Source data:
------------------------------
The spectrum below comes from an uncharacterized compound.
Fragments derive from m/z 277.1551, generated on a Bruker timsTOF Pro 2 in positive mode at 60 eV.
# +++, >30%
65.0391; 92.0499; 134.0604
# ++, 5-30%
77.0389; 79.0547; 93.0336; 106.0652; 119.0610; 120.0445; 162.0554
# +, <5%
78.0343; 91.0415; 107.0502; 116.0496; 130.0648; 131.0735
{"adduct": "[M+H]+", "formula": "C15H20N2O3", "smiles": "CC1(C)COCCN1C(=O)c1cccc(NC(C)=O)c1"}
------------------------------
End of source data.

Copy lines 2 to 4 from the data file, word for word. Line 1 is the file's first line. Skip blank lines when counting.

Fragments derive from m/z 277.1551, generated on a Bruker timsTOF Pro 2 in positive mode at 60 eV.
# +++, >30%
65.0391; 92.0499; 134.0604